Just how? You would need to establish 8 SSH sessions and run htop in each of them just to see a maximum of 16 cores at once.
      Better grab a decade old Sun server with two UltraSPARC T2 CPUs and you get htop showing 128 CPUs at once (threads in reality since those ‘Niagara’ CPUs could handle 8 threads per core)
      You need a large terminal window to display these 128 ‘CPUs’ at once in htop and it looked really impressive until you realized the horrible ‘per thread performance’ of these SPARC implementations back then. 😉

      1. It’s not just about the numbers of cores. At Bamboo, we build well balanced systems. So, for example we have a high ratio of memory controllers to cores. Each processor has 20Gb/s of networking. Each as 22GB/s PCI access to the SSD’s. This gives us a very high throughput capability as we can make the processor work very hard as we have reduced the bottlenecks. It also scales linearly, as each application processor you switch on comes with its own resources, unlike in a. traditional architected server.
        Lastly, to take a large processor and then carve it up, w which has been the way we’ve done things until now, requires a hypervisor… which consumes CPU and memory. So, if you require smaller machines than the CPU, the reason for virtualisation, why not build smaller machines?

  2. Seems arm is doing well.

    ” Fujitsu and the Riken research institute ended up packing 152,064 A64FX chips into what would become the Fugaku system, which is now the world’s fastest supercomputer. ”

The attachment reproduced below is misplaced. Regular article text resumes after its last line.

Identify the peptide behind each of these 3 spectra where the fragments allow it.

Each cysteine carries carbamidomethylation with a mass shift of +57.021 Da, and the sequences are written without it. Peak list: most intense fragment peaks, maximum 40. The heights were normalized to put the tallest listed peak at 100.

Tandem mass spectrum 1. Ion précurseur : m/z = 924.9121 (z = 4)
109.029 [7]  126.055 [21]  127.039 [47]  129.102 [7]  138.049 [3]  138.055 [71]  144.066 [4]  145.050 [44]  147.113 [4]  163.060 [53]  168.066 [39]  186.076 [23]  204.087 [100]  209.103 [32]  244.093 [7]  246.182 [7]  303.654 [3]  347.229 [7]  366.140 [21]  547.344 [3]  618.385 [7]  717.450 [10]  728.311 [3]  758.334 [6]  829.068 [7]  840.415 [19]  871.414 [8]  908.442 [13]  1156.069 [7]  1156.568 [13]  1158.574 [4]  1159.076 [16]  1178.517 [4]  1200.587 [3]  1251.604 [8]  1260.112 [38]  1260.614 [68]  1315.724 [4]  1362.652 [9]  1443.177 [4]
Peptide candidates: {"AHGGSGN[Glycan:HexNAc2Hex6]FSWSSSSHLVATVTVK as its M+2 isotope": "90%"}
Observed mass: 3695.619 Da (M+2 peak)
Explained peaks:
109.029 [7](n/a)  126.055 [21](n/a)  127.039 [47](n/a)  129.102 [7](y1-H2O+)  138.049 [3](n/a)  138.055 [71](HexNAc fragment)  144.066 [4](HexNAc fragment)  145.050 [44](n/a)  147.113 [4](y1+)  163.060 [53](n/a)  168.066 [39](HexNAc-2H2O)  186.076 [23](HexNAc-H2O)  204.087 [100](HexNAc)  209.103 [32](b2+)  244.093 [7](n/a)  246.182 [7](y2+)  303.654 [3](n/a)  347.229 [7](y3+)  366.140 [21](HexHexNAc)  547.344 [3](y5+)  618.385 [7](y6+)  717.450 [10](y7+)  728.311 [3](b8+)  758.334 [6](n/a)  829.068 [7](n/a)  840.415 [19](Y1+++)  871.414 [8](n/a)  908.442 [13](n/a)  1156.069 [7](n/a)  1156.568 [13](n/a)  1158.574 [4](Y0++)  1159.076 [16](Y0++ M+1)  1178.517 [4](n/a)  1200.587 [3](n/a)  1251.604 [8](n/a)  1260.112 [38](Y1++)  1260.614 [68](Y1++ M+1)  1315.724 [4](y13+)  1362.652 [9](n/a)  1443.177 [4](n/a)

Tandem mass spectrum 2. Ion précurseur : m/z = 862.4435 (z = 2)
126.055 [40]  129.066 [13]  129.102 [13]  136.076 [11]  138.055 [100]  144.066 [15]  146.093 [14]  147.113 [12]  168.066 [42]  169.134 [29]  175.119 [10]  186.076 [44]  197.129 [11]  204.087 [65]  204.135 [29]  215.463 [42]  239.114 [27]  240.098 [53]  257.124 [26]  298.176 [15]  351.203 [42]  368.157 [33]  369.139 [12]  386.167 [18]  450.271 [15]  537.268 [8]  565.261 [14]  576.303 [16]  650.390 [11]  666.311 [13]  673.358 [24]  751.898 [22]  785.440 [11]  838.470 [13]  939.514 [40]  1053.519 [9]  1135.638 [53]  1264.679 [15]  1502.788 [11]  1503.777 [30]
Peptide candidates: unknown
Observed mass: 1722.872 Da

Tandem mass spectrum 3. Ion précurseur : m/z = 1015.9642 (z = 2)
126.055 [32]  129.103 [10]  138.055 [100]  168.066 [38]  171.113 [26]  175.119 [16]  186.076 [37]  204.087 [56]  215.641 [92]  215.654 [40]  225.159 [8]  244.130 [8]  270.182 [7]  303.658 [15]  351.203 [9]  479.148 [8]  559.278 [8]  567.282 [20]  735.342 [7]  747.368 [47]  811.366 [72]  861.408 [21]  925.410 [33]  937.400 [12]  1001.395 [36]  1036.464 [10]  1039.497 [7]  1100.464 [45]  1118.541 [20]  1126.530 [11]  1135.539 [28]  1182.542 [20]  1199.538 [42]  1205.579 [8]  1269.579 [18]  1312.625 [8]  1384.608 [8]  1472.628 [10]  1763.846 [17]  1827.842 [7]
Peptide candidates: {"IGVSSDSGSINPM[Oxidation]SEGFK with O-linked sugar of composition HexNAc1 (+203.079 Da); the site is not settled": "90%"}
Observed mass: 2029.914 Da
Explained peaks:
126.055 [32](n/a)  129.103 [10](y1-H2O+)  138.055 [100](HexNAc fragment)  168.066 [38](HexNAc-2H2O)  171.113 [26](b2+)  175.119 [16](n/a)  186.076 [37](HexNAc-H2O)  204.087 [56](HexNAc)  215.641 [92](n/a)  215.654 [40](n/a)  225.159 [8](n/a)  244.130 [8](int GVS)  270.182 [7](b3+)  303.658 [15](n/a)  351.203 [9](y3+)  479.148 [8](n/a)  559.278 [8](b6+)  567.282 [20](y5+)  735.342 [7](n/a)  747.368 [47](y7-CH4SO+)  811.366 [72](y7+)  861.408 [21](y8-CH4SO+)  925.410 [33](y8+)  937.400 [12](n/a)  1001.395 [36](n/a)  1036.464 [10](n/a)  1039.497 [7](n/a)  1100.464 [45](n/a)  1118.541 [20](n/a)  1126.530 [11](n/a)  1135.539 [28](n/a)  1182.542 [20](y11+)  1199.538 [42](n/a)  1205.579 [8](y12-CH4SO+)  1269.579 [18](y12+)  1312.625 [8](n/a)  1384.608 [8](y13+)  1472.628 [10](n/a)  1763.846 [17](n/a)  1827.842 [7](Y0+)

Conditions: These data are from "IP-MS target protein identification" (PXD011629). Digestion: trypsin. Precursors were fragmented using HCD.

” For the first time, a machine built with ARM chips has achieved the top ranking as the world’s fastest supercomputer.

    On Tuesday, the Top500 supercomputing organization crowned a new champion: Japan’s “Fugaku” system. Based in Kobe, Japan, the machine is able to achieve 2.8 times the processing power of the previous record holder, the US’ Summit supercomputer. “

    1. Fujitsu’s A64FX are special in two ways:

      • they utilize HBM2 memory which is magnitudes faster than DDR in usual ARM systems
      • They were the first to implement SVE: Scalable Vector Extension, SIMD instruction set with 512-bit vector implementation

      So this is not about ARM in general or a specific instruction set but using super fast memory and super wide SIMD extensions.
      And there’s absolutely no relationship at all between this irrelevant supercomputing copy&paste job and what this blog post is about.

      1. You better tell arm that tkaiser knows better.

        “We are incredibly proud to see an Arm-based supercomputer of this scale come to life and thank RIKEN and Fujitsu for their commitment and collaboration,” said Rene Haas, president, IP Group, Arm. “Powering the world’s fastest supercomputer is a milestone our entire ecosystem should be celebrating as this is a significant proof point of the innovation and momentum behind Arm platforms making meaningful impact across the infrastructure and into HPC.”

  3. Hi there. On the Bamboo web site, you will find a link to the AWS TCO calculator and the inputs used to get the Intel and AWS info. When you run the TCO calculator it has a whole section that explains its reasoning and how it calculates. From there, you can get the Storage information.
    Obviously AWS tries to make themselves look like a good financial choice. A couple of things AWS does not include in their calculation are things like the IOPS charge (Which is there when you buy your own storage) or a charge for Backup, which they include in On-Prem, but no in their solution… so I added that to AWS using their own Backup service charges).
    Also, with on-prem you get all the storage upfront, whereas AWS assumes you start at 6TB and build…but they don’t provide the algorithm they used to calculate that.
    Lastly, AWS used read intensive SSD’s, whereas ours are read/write. When I use Amazon’s figures for read/write (io1) intensive, they became more expensive than Intel on-prem.